As a result of the Family Court decision, which has the effect that we are not legally recognized as the parents of Savannah and Adaline, there is now a real possibility that our girls my not be granted Australian citizenship. As such, we will be faced with a situation where Dave and I no longer have the right to live and work in the United States and Savannah and Adaline cannot live in Australia. This decision; therefore, has severe and extremely detrimental implications for us and I have no doubt that we are not alone as it is estimated that about 250 babies a year are born overseas via surrogacy arrangements to Australian couples.

The full Family Court decision involved an Australian couple, known as “Mr and Mrs Bernieres” who travelled to “Country T” and entered a commercial arrangement with a surrogate mother. As a result, a baby girl was born - the product of Mr Bernieres’ sperm and an egg from a donor. The couple applied to the Family Court for a declaration that they were her legal parents. Three judges of the court ruled the couple were not her legal parents, despite Mr Bernieres being her biological father. This is because the commonwealth Family Law Act leaves it to state and territory legislation to determine the status of children born under surrogacy arrangements. Mr and Mrs Bernieres were not recognised as parents under the Victorian legislation because, like all states, it does not recognise children born via commercial surrogacy arrangements.

“The unfortunate result of that conclusion is that the parentage of the child here is in doubt ...” the judgment says. “There is no question that the father is the child’s biological father, but that does not translate into him being a parent for the purposes of the Act. Further, the mother is not even the biological mother, and thus is even less likely to be the ‘legal parent’.” The three judges said it was not open to the court to fill the “legislative vacuum” that existed for children born via overseas commercial surrogacy arrangements; this needed to be fixed by legislation.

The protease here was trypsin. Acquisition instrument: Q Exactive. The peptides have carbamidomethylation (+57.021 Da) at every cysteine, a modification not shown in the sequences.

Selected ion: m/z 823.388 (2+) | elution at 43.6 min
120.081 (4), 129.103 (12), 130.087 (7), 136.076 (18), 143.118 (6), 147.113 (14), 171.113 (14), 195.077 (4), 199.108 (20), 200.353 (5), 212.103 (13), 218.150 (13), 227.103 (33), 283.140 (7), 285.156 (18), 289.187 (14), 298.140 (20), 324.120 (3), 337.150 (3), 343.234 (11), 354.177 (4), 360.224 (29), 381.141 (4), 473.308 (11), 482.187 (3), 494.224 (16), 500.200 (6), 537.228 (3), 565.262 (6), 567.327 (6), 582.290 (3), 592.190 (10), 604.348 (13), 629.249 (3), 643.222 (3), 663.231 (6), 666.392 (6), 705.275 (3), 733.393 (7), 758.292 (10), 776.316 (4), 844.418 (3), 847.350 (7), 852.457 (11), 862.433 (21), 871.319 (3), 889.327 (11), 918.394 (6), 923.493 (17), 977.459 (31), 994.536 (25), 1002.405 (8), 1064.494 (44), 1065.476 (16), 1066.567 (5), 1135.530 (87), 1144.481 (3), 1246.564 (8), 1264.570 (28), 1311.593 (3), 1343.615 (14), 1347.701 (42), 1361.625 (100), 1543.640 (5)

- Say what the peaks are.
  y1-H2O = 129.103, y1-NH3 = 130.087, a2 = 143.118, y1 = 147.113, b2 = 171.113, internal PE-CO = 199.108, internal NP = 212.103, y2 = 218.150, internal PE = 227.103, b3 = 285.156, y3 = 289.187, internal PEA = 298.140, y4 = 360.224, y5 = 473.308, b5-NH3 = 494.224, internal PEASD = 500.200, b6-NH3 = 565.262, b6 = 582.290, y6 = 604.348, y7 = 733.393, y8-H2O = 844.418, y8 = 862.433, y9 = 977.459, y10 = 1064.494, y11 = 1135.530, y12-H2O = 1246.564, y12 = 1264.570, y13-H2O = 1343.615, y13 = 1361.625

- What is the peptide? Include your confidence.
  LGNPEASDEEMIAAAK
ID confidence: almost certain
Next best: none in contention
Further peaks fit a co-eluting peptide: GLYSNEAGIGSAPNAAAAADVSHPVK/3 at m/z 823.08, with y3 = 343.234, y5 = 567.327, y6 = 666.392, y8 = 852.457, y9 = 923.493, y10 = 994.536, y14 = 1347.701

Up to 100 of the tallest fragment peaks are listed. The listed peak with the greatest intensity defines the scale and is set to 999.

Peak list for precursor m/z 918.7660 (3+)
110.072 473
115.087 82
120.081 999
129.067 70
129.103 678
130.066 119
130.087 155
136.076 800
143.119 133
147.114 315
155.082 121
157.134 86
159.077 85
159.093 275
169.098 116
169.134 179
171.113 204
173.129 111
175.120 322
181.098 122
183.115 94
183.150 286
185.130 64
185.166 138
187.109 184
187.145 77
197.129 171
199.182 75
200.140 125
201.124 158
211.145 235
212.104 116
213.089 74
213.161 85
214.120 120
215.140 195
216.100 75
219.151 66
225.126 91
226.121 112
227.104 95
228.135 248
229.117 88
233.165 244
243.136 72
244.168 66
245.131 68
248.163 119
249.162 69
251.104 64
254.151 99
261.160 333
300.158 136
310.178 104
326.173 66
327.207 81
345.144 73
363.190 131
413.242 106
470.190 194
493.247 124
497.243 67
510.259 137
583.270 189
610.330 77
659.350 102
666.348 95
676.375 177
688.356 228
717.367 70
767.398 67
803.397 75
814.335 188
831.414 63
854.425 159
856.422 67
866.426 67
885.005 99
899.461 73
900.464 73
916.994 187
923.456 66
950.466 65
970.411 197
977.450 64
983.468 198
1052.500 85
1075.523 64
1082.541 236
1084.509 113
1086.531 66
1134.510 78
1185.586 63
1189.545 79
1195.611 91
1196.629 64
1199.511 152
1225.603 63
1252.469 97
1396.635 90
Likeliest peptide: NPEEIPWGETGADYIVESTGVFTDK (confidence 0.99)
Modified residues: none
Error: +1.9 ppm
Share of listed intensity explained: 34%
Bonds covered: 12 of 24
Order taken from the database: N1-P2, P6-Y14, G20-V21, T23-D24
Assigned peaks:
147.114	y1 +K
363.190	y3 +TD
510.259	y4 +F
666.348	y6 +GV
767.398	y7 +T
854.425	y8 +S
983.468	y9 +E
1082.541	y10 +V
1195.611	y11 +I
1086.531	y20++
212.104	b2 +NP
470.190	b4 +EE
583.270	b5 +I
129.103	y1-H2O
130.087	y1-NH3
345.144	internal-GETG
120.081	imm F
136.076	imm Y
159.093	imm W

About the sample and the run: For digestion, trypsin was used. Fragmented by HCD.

So, like many other families who will be impacted by this decision, whilst Dave, Savannah, Adaline and I await the government to address this issue, which may all come too late for us, what options are available to us? Well according to Barrister Robin Smith, who acted for Mr and Mrs Bernieres, the only option for them was to apply to adopt the child but as Mr Smith acknowledges, this would be a very difficult process and is perhaps even impossible in some cases. For Dave and I, we simply do not see how it would be possible for us to legally adopt children that are already legally ours in the U.S. To satisfy the Australian court we would have to enter into a legal adoption under U.S. law and as we are already legally the parents here it just isn’t possible.

Additionally, adoption in Australia is virtually impossible and overseas adoptions come with their own complications. Aside from being difficult and complicated there are also Australian immigration issues when attempting to obtain citizenship for overseas adopted children. As such, adoption is often not a viable option.

Dave and I want our children to be able to grow up in Australia around their extended family but to do that we need our children’s right to have us recognized as their legal parents honored. We did not set out to break Australian law. We complied with the laws of the country where we have been living. Like many families like us, surrogacy was certainly not the easy option. It was our last result. We wanted to be a family and we believe that we had the right to take measures to do so – measures that are accepted and legal in many other parts of the world like the United States.

We need urgent assistance and public attention on this issue so that families like ours might be able to call Australia home again.